Deputy commissioner Ivan Pillay and head of strategic planning Peter Richer were both suspended last year and fought this in the labour court which overturned Sars's decision.
Later, Pillay and Richer resigned from Sars.
There have been allegations that the rogue unit spied for President Jacob Zuma.
The Mail&Guardian reported that the unit had spied for President Jacob Zuma. This was in contradiction to earlier reports from other newspapers that it had spied on Zuma.
The unit was reportedly set up in 2007 to assist Sars with high-risk tax, customs and smuggling investigations.
The Sunday Times reported that a former Sars agent had confirmed illegally bugging the offices of the National Prosecuting Authority (NPA) and spying on matters related to the corruption case of former police head Jackie Selebi.
Although the party has not commented on this, Mantashe told Beeld newspaper in an interview last year that he was worried about disruptions at Sars.
The report from the Farlam Commission of Inquiry into the shooting of 36 mineworkers at Marikana in 2012 was handed to Zuma at the end of March.
The report has not been made public despite outcry and insistence from the injured and arrested miners and other groups and threats of court action.
Zuma has said he was studying the recommendations in the Marikana report and will decide what to do about them before the document can be made public.
Last month he finally announced that the report would be made public by the end of this month.
South Africa is alleged to have promised to pay former Fifa vice president Jack Warner $10m for his support for the 2010 bid.
It was not possible to pay the money from SA government funds, so the money was allegedly deducted directly from a $100m payment Fifa made to South Africa to help finance the hosting of the tournament, thereby concealing the alleged bribe.
Warner has been arrested and indicted by the FBI in the US in connection with alleged corruption.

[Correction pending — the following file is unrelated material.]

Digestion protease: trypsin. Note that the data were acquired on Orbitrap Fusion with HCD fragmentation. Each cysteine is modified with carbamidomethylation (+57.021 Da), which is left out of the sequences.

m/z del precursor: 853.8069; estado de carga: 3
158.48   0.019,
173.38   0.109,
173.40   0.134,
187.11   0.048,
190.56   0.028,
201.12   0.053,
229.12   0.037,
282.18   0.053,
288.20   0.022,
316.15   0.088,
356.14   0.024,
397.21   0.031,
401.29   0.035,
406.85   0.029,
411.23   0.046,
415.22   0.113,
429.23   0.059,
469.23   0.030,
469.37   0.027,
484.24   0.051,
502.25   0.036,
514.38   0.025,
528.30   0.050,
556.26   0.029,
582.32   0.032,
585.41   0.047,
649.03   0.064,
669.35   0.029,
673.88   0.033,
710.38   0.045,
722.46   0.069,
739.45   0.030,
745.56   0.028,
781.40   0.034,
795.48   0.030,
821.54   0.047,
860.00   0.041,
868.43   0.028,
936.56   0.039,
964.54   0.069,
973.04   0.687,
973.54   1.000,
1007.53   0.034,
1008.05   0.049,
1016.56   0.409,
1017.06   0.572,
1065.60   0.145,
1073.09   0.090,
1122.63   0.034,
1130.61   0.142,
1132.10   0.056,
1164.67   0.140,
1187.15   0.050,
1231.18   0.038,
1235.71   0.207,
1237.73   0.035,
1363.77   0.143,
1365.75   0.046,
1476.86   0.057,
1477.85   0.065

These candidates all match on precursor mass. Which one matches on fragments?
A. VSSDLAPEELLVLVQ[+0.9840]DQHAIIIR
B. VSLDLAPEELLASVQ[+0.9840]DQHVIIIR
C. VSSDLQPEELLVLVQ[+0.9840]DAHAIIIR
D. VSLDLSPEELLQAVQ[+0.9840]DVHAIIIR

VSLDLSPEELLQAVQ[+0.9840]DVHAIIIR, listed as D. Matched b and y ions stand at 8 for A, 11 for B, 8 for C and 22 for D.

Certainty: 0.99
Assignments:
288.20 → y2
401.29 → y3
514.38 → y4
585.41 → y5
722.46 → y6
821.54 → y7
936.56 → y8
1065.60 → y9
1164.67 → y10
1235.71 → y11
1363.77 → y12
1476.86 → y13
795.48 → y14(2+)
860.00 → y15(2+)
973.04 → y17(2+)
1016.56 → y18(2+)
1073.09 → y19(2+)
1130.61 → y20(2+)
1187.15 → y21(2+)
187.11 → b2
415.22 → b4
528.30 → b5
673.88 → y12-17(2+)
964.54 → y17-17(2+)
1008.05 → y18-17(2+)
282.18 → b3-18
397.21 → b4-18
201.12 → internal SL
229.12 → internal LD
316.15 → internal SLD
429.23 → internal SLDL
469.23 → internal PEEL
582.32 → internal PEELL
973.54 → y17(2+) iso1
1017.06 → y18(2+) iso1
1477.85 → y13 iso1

According to weekend reports, SA Football Association (SAFA) President and new Nelson Mandela Bay metro mayor Danny Jordaan knew about a transfer of $10m around the time South Africa won the bid to host the 2010 FIFA World Cup.
Jordaan, who was the 2010 LOC chief executive, said that the $10m was paid to the Confederation of North, Central American and Caribbean Association Football (Concacaf) in 2008 as South Africa’s contribution towards their football development fund, according to the report. Warner was at the time president of Concacaf.
High profile politicians were on the 2010 LOC.
Sport Minister Fikile Mbalula has denied that any bribe was paid.
According to the US indictment, two high-ranking South African football and government officials are accused of offering cash for votes in order to secure that the World Cup will be held in South Africa.
The two officials were part of the 2006 and 2010 South Africa World Cup bid committee.
Police Minister's Nkandla report
Last week, Police Minister Nathi Nhleko released the final report into the upgrades at the president's KwaZulu-Natal homestead.
Nhleko told reporters in Cape Town that Zuma was not required to pay back any money.
He said the upgrades that included a pool and cattle kraal - slammed by opposition parties as lavish and wasteful - were legitimate security features.
Nhleko's report was contrary to Public Protector Thuli Madonsela's report Secure in Comfort, released in March 2014, which found that he had to pay back a "reasonable" portion of the money spent on upgrades not related to security.
The ANC's parliamentary caucus commented on the Nhelko's report but the ANC as a party has not commented.